I thought I had prepared myself for the haters — I was wrong. I was shocked by some of the vitriol; more so by the fact that nearly all of it came from other women. *But their voices were drowned by a chorus of support from women I respect and admire — women like Kathy Valentine, Maureen Herman and Jane Wiedlin. And then there are the private messages. The sheer number of people who have written to tell me their own stories of rape and abuse has been heartbreaking. Many have said they’ve never told anyone about their rape or abuse, or that the people they told didn’t believe them.
But they’ve also said that my story has given them hope that the dialogue about rape is changing. Some have reevaluated their own trauma in light of learning about the Bystander Effect. One person wrote that I had given her a gift: “the ability to see that the people in the room were victims too. Their behavior didn’t mean I deserved [the abuse]. It just meant they were afraid and didn’t know what to do.”

I know some people watching the online drama unfold have been discouraged by the lack of support I’ve received from my former bandmates. To which I can only say that I hope you never have to walk in their shoes. My rape was traumatic for everyone, not just me, and everyone deals with trauma in their own way and time. It took exceptional courage for many of the witnesses to talk frankly about how they felt. Most have apologized to me for their inaction that night -- apologies that have been unnecessary, though welcome.

My rape also left scars on Victory and the other people who only experienced indirectly what happened that night. It can’t have been easy to listen to the way the band treated me after I left (treatment I was mercifully unaware of at the time). All I can say about what was said and done is that my bandmates were children who’d witnessed something criminal and tragic. I’ve no doubt they were dealing with it as best they were able. They had no responsible adults to guide them — only a rapist and his apologists.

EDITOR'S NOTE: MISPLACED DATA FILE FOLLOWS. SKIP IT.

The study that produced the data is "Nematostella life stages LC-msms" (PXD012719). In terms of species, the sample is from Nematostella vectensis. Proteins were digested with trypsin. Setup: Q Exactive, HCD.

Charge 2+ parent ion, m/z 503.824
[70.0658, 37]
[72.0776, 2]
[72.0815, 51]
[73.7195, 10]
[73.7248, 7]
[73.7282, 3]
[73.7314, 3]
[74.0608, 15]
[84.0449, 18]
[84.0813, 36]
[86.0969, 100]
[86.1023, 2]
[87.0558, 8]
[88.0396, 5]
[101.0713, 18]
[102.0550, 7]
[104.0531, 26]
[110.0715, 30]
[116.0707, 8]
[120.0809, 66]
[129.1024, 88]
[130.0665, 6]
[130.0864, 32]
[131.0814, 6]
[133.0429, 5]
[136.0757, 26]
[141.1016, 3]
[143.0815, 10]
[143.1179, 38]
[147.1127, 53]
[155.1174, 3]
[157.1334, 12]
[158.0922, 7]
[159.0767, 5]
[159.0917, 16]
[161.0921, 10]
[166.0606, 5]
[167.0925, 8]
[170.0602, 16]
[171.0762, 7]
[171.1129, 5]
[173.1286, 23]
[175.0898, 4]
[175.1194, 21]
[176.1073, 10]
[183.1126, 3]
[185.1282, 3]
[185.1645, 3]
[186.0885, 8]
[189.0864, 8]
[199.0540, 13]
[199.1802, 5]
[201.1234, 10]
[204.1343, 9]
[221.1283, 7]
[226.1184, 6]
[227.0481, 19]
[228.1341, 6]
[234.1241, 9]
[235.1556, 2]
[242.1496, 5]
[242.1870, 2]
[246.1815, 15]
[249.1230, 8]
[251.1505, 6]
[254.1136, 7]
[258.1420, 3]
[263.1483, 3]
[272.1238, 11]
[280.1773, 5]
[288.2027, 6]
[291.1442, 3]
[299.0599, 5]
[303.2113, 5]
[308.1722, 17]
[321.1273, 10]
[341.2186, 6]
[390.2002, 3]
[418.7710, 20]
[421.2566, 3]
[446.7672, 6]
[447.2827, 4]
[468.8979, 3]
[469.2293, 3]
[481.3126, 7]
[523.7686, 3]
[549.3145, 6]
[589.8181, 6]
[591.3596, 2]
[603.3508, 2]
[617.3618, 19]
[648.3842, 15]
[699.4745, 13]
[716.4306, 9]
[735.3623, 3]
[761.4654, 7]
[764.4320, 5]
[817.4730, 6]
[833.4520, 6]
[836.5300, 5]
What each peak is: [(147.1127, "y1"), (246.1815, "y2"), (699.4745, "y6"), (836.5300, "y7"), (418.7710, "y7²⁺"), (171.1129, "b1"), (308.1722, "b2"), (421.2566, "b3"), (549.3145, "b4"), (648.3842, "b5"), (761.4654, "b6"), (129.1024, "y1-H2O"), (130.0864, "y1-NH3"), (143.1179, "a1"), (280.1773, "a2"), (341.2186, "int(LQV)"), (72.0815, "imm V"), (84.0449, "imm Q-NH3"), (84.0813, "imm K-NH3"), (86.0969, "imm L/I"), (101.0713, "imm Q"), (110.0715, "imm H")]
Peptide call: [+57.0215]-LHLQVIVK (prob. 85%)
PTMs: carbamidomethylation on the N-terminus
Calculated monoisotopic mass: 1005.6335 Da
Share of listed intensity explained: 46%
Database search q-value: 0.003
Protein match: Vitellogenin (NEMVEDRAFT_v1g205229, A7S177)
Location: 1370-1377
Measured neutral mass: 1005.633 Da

If I am disappointed in one thing, it is that the story has become about who knew what when and who did or didn’t do what. That isn’t the story at all. It would be nice if everyone who was there the night I was raped could talk about how it has affected them over the years. But if they don’t want to talk it about, I respect that. It’s taken me years to talk about it without shame. I can only imagine what it must have been like to have watched it happen.
I only wish that if my bandmates can’t remember what happened that night — or if they just remember it differently — they would stick simply to saying that. By asserting that if they’d witnessed my rape, they’d have done something about it, they perpetuate the very myth I was trying to dispel when I decided to tell my story. Being a passive bystander is not a “crime.” All of us have been passive bystanders at some point in our lives.

If we have any hope at all of putting an end to incidents like these, we need to stop doubting the accusers and start holding rapists, abusers and bullies accountable. What we don’t need to do is point fingers at those who weren’t to blame for their actions.